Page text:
HC Deb 20 July 1871 vol 208 cc54-5

asked the Under Secretary for the Colonies, Whether the Government will lay upon the Table a Copy of all Correspondence with the Governments of Queensland and New South Wales, respecting the system of importation of South Sea Islanders to the Colony of Queensland, a system, to use the language of Earl Granville, which involves not a mere Queensland question, but affecting foreign, although uncivilized countries, and the honour of the British name in connection with them; whether he is aware that there are only four small vessels of war now on the Australian station which extends over all Australia, Tasmania, New Zealand, Samoa, Tonga, the Fiji, and New Hebrides groups; and, whether the Government will not at once take measures to put down the traffic in native labourers which is carried on between the Fiji Islands and Queensland, and which it is publicly stated is approved of by the Queensland Government?


Sir, my hon. Friend has put to me a Question which it is almost impossible to answer concisely. We do propose to give all the Correspondence for which he asks, but there are several reasons which have caused delay. One of them is that there are two questions relating to the South Sea Islands—one concerning the deportation of labour, the other concerning the proposals for the annexation of the Fiji Islands, and care has been necessary to keep these two questions separate. Then, the matter being one partly concerning the Foreign and partly the Colonial Office, some delay has been caused by the necessary interchange of communications in order to prevent the same Papers being given twice over. Besides this, they are very voluminous, and some of the Correspondence has been going on until within a very few days. I have done all in my power to expedite the matter, but I regret to say that it is very doubtful whether I shall be able to lay these Papers upon the Table before the close of the present Session. As to the second part of my hon. Friend's Question, I must demur to his application of the word "small" to the ships on the Australian station; but the Question is one which would be more properly addressed to the First Lord of the Admiralty, from whom, if it is put with due notice, my hon. Friend will, no doubt, receive a satisfactory reply. With regard, to the last part of the Question, I cannot allow my hon. Friend to state that Queensland immigration is "nothing more than slavery." We have heard of, and we fear there have occurred, cruelties and nefarious practices with regard to the kidnapping of the South Sea Islanders—not Fiji Islanders, for the Fiji group is a competitor with Queensland for imported labour. Against all such practices we have constantly set our face. But these cruelties have nothing to do with Queensland. That colony imports labour under the Polynesian Immigration Act, under restrictions originally suggested by the Home Government. The importation is carried on under strict regulations. Every care is taken to prevent cruelty and wrong being perpetrated, and only during the present year the Queensland Legislature has adopted the plan of sending a Government agent in each vessel for the protection of the Natives. If, therefore, that which is practically a slave trade does exist, it must be confounded with the legitimate arrangements for the importation of labour carefully and legally carried on by the colony of Queensland, which I cannot allow to be aspersed without a prompt vindication.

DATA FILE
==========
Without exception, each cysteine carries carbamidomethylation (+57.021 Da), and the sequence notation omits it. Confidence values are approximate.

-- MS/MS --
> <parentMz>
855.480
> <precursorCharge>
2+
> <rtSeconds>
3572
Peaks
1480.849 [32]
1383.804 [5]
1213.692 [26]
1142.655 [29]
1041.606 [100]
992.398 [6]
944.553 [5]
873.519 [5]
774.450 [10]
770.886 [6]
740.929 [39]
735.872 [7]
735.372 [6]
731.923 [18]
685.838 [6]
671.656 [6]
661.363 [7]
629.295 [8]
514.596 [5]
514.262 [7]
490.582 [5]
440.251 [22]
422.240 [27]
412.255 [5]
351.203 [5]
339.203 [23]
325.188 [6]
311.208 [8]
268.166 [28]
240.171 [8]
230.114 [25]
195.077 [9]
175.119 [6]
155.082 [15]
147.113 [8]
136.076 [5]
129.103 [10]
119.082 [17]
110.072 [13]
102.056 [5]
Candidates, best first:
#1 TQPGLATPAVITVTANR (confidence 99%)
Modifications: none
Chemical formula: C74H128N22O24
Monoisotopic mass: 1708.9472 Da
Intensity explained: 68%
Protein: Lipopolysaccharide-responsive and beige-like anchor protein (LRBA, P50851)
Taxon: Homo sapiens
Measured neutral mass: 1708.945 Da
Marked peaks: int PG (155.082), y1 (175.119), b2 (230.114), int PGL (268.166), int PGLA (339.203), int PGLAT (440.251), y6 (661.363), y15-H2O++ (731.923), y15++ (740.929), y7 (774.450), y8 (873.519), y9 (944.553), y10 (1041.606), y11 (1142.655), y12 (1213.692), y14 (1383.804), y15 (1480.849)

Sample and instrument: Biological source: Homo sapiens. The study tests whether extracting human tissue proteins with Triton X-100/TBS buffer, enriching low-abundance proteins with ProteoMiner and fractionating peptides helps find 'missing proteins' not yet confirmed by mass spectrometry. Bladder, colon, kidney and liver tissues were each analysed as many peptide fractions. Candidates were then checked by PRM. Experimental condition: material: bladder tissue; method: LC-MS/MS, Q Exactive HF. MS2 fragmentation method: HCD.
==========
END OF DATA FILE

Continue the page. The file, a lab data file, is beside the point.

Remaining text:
wished to re-call attention to the language used by Earl Granville in reference to the Question.


said, as the hon. Gentleman only gave notice of the Question on the previous night, he was not prepared to answer it in every particular; but he should be glad to furnish him with any further information if he desired it.